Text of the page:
Now I am in Amman,  where I originally intended on relaxing.  However, after meeting several people in interfaith, I sort of slipped into World Faith mode and now we are exploring to see if a chapter is a possibility here.  Someone wants to introduce me to Prince Hassan, who is very active in the interfaith works here, so we will see what comes of it.  Until then, pray that we find some funding so that I can actually continue this fulltime!


The Next Chapter: Cairo 20 July , 2008

After an enjoyable weekend in Amman while basically living out of Book@Cafe, I took a bus to Aqaba and ended up waiting 10 hours for a ferry across to Noueba, which left at 4am, and unloaded at 1pm.  That was the worse experience of the trip so far, and if wasn’t for the fact that a friendly Syrian (who also happened to be a Druze from Souada, go figure) helped me out, I may have just totally gone nuts.

Cairo has been an enjoyable experience, as after spending some time here each summer I am finally mentally prepared for the insanity that is Cairo before arriving.  Cairo is essentially the same size as New York, only you take away the infrastructure and add heat.  

My host last week was the morning DJ for Nile FM, the largest english radio station in the Arab world.  After a few days, she invited me into the studio to talk about the hospitality club we are in for such hosting (, and I also got to talk a bit about the chapter we are working to start in Cairo for World Faith.  It was funny to do an interview on the radio that wasn’t focused on World Faith, but rather talking about someone else’s project.  The interview will be posted on the World Faith website soon.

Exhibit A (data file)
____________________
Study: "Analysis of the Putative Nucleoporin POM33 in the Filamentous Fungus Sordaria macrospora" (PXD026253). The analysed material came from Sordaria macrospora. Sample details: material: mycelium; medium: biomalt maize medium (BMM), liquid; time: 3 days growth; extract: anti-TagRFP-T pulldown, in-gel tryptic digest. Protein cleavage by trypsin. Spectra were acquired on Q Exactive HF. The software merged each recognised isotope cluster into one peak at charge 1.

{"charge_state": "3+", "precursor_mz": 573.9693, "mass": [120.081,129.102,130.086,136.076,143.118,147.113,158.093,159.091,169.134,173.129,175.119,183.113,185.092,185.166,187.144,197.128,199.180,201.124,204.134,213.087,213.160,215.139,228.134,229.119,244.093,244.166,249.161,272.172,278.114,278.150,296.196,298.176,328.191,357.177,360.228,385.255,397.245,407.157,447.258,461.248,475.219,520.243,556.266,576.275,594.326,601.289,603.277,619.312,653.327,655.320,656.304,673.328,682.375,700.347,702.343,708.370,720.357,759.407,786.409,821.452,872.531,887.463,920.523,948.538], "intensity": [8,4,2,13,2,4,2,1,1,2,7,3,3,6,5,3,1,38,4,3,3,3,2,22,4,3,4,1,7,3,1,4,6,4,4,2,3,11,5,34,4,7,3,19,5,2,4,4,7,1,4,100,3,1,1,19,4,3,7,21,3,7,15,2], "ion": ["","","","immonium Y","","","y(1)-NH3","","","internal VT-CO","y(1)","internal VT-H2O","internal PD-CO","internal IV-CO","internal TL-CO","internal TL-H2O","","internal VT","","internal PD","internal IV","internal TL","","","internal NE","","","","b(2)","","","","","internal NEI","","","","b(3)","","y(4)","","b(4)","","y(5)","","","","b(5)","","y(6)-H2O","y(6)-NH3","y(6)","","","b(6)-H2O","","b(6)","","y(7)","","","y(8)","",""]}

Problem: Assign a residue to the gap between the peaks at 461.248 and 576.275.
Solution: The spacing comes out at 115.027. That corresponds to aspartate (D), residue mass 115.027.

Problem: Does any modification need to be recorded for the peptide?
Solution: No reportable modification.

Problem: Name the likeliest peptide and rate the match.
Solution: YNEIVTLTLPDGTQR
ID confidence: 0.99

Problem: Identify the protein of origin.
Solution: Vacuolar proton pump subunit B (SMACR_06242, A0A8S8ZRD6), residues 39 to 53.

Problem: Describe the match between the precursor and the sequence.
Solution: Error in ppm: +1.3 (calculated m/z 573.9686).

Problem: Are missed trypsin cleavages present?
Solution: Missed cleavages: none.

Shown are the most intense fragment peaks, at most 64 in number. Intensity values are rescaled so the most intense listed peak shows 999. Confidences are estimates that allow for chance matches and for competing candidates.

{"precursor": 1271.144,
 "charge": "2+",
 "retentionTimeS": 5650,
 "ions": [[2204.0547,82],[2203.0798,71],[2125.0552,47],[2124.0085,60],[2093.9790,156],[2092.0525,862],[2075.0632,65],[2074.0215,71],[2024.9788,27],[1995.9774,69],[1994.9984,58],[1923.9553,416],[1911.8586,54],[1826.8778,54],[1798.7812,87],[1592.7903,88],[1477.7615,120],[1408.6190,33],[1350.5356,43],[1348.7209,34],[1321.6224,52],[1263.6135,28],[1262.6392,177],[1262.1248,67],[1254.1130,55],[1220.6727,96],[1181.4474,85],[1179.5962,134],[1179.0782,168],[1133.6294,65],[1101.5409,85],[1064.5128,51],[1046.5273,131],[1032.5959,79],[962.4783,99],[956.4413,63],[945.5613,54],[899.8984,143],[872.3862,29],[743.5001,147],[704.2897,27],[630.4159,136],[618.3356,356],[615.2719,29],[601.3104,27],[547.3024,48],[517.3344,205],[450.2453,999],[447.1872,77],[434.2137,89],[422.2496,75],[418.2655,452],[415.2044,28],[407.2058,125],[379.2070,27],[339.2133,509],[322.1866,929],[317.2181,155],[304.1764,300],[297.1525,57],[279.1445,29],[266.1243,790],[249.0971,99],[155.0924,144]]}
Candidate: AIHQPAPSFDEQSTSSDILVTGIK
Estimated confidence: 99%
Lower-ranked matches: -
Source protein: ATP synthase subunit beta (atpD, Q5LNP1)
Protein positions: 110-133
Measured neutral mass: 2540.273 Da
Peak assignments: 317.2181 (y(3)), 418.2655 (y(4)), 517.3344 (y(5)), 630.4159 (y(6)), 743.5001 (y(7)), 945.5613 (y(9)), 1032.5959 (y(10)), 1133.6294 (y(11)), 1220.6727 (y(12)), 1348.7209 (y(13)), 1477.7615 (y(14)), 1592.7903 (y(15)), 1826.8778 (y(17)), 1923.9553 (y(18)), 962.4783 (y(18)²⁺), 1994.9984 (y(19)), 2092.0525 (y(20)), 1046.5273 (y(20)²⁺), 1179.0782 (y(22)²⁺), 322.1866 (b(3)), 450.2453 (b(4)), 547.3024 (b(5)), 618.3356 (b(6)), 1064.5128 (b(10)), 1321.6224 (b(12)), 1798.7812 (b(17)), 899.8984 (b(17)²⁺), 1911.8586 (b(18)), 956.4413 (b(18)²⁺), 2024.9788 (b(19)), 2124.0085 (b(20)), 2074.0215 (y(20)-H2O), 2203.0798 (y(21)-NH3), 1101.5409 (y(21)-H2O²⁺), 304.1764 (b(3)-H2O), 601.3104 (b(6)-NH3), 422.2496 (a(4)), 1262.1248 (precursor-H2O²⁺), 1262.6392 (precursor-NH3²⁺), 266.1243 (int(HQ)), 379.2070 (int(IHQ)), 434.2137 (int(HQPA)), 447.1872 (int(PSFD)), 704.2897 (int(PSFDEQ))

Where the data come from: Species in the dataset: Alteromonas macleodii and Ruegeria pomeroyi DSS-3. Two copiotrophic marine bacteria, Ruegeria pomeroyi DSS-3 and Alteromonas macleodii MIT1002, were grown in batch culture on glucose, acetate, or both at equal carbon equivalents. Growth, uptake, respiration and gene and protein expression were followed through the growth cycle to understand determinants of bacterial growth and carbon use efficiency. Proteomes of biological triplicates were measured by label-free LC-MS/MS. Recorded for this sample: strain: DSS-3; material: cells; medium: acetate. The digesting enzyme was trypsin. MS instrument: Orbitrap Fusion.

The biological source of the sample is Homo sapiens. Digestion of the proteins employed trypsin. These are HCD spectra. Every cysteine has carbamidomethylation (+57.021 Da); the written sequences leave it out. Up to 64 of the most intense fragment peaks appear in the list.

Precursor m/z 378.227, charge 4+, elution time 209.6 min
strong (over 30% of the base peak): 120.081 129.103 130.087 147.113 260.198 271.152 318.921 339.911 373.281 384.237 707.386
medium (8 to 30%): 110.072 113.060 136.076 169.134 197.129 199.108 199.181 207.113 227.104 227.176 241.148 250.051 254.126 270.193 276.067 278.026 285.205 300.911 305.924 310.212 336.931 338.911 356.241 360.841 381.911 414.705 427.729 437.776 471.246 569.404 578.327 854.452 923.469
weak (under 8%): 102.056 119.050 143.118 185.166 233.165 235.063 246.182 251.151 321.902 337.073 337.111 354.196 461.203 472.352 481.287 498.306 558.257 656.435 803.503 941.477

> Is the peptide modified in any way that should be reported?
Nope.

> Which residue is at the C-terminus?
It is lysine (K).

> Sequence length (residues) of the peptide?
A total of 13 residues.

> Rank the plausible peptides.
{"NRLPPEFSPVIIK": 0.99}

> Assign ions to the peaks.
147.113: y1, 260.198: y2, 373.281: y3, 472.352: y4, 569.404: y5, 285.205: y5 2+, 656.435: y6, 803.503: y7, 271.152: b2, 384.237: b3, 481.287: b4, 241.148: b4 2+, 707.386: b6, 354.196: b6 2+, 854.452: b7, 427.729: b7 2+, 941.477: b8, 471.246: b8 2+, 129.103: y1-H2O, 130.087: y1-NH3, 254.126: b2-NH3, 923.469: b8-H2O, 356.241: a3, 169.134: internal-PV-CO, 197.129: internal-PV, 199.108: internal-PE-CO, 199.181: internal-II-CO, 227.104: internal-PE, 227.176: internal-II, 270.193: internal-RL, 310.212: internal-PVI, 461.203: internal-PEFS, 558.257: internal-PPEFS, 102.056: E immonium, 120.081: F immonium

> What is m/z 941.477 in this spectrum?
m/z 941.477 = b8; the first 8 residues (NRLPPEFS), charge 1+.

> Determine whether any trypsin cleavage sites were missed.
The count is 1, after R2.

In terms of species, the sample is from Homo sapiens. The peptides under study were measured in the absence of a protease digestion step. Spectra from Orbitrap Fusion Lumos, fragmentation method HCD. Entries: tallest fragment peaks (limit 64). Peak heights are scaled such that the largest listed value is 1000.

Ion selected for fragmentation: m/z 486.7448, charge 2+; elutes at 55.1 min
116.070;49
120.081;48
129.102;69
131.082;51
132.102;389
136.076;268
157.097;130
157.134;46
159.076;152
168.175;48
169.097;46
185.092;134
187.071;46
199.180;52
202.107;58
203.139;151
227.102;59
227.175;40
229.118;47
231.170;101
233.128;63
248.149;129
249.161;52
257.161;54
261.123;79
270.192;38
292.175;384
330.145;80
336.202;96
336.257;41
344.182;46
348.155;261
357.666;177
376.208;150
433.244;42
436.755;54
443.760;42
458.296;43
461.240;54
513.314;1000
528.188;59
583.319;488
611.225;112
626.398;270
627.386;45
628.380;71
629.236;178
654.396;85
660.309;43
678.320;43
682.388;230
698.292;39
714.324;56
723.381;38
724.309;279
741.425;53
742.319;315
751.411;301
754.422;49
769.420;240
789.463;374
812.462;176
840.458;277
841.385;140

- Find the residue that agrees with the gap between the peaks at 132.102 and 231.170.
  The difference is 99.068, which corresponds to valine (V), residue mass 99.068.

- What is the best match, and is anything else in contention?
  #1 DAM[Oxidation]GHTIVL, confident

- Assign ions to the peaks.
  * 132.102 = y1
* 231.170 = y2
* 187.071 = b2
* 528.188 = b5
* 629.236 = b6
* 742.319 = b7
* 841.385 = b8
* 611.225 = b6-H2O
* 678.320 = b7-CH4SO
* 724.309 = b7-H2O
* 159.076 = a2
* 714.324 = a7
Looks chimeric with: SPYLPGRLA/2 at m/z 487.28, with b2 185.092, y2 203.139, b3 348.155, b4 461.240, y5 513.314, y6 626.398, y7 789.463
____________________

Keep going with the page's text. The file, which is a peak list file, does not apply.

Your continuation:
So after getting settled here, I met with Mustafa Abdullah, the leader of the World Faith chapter in Winston-Salem, and with Catherine Manfre, who is going to be our new Regional Director for Egypt.  After some meetings we came up with our plan of attack, and are hosting an interest meeting for the chapter this Tuesday at Pottery Cafe, across from American University of Cairo (Where Catherine had studied).  We already have quite a few interested people, and I think it will be a very interesting meeting… these sort of things get me re-inspired and remind me why I even do this in the first place.  More to report as afterwards.

Finally, after going to the Sudanese Embassy, I found out that my application for Sudan has to be personally signed by President Bashir, who was indicted by the ICC the same day I applied… I have no idea if I am going to get this visa or not.  Furthermore I have spent most the money I set aside for this trip already, so I am digging a little deeper than I feel comfortable with, but c’est la vie.  STILL reaching out to funders and seeing if we can get some real funding behind World Faith, as we still have done all that we have on less than $20,000 in the past two years.  I apologize that most of my blogs right now are commentary, but I hope to expand into more exploratory discussions when I am not traveling… Right now I am using the blog to keep people updated that I haven’t been able to single out and update.  More to come, as usual… 🙂